Cheese Pizza? Meta’s Instagram Facilitated Massive Pedophile Network
A comprehensive investigation by the Wall Street Journal and the Stanford Internet Observatory reveals that Meta-owned Instagram has been home to an organized and massive network of pedophiles.
But what separates this case from most is that Instagram’s own algorithms were promoting pedophile content to other pedophiles, while the pedos themselves used coded emojis, such as a picture of a map, or a slice of cheese pizza.
Instagram connects pedophiles and guides them to content sellers via recommendation systems that excel at linking those who share niche interests, the Journal and the academic researchers found.
The pedophilic accounts on Instagram mix brazenness with superficial efforts to veil their activity, researchers found. Certain emojis function as a kind of code, such as an image of a map—shorthand for “minor-attracted person”—or one of “cheese pizza,” which shares its initials with “child pornography,” according to Levine of UMass. Many declare themselves “lovers of the little things in life.” -WSJ
According to the researchers, Instagram allowed pedophiles to search for content with explicit hashtags such as #pedowhore and #preteensex, which were then used to connect them to accounts that advertise child-sex material for sale from users going under names such as “little slut for you.”
Sellers of child porn often convey the child’s purported age, saying they are “on chapter 14,” or “age 31,” with an emoji of a reverse arrow.
BREAKING: Instagram algorithm exposed promoting pedophile networks in massive investigation, video sales, ‘preteensex’ menus, in-person meetups with underage boys and girls, using emojis such as a map and cheese pizza – WSJ
— Jack Poso 🇺🇸 (@JackPosobiec) June 7, 2023
Meta claims to have taken down 27 pedophile networks over the past two years, and says it plans more removals.
“That a team of three academics with limited access could find such a huge network should set off alarms at Meta,” said Alex Stamos, the head of the Stanford Internet Observatory and Meta’s chief security officer until 2018, adding that the company has far more effective tools to ‘map’ its pedophile network than outsiders do.
“I hope the company reinvests in human investigators,” he added.
Researchers investigating the network set up test accounts within the pedophile network, which were immediately inundated with “suggested for you” recommendations of child-sex content, as well as accounts linking to off-platform trading sites.
Underage-sex-content creators and buyers are just a corner of a larger ecosystem devoted to sexualized child content. Other accounts in the pedophile community on Instagram aggregate pro-pedophilia memes, or discuss their access to children. Current and former Meta employees who have worked on Instagram child-safety initiatives estimate the number of accounts that exist primarily to follow such content is in the high hundreds of thousands, if not millions. -WSJ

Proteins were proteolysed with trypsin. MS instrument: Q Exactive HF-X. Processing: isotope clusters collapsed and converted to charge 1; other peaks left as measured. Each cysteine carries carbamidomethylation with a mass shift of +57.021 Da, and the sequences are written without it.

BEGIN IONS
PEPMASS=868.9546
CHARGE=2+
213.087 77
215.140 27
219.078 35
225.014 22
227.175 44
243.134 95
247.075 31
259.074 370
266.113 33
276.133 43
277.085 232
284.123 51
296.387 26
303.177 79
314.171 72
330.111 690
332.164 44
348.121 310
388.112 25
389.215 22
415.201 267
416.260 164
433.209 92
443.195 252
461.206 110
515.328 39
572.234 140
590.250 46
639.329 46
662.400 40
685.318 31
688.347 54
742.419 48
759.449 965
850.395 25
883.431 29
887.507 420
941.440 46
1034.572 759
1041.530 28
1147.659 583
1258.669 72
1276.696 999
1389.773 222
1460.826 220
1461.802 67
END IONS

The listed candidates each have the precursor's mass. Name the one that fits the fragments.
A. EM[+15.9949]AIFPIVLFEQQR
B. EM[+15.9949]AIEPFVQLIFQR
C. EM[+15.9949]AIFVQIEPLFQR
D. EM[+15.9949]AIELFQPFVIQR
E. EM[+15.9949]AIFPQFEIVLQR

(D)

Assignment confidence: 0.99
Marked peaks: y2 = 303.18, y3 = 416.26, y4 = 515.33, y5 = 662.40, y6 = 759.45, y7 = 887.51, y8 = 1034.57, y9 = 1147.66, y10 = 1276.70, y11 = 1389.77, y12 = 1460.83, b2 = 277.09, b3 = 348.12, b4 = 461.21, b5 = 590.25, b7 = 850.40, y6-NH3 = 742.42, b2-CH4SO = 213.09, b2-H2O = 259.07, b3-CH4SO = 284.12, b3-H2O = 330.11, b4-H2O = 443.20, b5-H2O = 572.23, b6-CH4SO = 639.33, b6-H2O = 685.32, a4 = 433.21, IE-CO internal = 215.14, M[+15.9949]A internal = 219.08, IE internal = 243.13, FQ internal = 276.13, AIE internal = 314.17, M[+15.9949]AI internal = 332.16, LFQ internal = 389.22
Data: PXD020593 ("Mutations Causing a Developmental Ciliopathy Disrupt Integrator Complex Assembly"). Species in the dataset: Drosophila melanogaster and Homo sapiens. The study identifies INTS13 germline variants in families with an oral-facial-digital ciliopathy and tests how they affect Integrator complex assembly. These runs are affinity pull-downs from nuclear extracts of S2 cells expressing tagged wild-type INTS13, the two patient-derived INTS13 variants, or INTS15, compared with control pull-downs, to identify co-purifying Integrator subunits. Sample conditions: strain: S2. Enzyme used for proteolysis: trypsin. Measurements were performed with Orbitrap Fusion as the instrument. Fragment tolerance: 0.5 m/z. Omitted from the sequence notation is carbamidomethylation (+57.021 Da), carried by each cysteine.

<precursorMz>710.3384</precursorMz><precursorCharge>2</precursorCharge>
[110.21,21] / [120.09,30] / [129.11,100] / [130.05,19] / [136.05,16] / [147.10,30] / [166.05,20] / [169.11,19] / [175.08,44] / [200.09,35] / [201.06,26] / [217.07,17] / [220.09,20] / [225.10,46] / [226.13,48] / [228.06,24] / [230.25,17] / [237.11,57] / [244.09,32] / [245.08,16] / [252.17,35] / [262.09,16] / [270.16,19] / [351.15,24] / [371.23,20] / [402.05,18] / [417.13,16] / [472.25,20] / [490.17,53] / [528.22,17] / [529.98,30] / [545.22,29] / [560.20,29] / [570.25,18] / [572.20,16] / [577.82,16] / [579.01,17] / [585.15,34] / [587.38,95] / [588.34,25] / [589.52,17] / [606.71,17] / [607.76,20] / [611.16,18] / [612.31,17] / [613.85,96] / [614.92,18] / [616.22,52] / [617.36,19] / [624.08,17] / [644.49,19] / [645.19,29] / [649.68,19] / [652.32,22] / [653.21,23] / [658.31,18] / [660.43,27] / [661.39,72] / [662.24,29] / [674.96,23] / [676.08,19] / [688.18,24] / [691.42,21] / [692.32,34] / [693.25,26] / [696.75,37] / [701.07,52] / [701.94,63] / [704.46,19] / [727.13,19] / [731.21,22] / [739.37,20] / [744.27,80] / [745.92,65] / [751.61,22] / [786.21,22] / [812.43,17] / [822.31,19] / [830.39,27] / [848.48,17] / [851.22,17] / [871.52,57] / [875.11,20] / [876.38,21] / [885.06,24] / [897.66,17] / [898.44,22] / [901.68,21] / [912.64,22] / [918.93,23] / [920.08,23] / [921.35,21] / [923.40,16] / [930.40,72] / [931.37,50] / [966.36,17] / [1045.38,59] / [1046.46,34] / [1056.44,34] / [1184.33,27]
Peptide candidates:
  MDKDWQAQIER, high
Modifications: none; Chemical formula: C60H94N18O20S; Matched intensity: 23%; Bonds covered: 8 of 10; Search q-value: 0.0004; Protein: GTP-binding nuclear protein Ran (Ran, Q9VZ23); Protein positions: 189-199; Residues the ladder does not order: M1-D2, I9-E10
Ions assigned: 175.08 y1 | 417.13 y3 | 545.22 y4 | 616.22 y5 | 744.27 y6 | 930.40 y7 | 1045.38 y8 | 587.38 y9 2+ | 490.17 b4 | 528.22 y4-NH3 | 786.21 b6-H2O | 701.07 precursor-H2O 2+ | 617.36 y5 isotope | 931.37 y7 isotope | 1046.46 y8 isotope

“Instagram is an on ramp to places on the internet where there’s more explicit child sexual abuse,” according to Brian Levine, director of the UMass Rescue Lab. Levine authored a 2022 report for the DOJ’s National Institute of Justice on child exploitation over the internet.
What’s more, Meta accounted for 85% of child pornography reports filed with the National Center for Missing & Exploited Children, according to the report. That said, “Meta has struggled with these efforts more than other platforms both because of weak enforcement and design features that promote content discovery of legal as well as illicit material, Stanford found.”
Today the WSJ and Stanford Internet Observatory released important research showing pedophiles use Instagram to share material.
We’re happy that Stanford and WSJ followed our steps in working on this critical issue. As an independent researcher with my team, we showed how…
— Andrea Stroppa 🐺 Claudius Nero’s Legion 🐺 (@andst7) June 7, 2023
“Instagram’s problem comes down to content-discovery features, the ways topics are recommended and how much the platform relies on search and links between accounts,” said David Thiel, chief technologist at the Stanford Internet Observatory. “You have to put guardrails in place for something that growth-intensive to still be nominally safe, and Instagram hasn’t.”
Sarah Adams, a Canadian mother of two, has built an Instagram audience discussing child exploitation and the dangers of oversharing on social media. Given her focus, Adams’ followers sometimes send her disturbing things they’ve encountered on the platform. In February, she said, one messaged her with an account branded with the term “incest toddlers.”
Adams said she accessed the account—a collection of pro-incest memes with more than 10,000 followers—for only the few seconds that it took to report to Instagram, then tried to forget about it. But over the course of the next few days, she began hearing from horrified parents. When they looked at Adams’ Instagram profile, she said they were being recommended “incest toddlers” as a result of Adams’ contact with the account.
A Meta spokesman said that “incest toddlers” violated its rules and that Instagram had erred on enforcement. The company said it plans to address such inappropriate recommendations as part of its newly formed child safety task force. -WSJ
Meta acknowledged to the Journal that they had received a flood of reports of child sexual exploitation and failed to act on them – blaming a software glitch that prevented a substantial portion of user reports from being processed.
And while Meta is allowing pedophiles to run rampant on its platforms, ZeroHedge is still banned.
- Governments Start Calling For Price Controls, Rationing & CBDCs Come Next September 22, 2023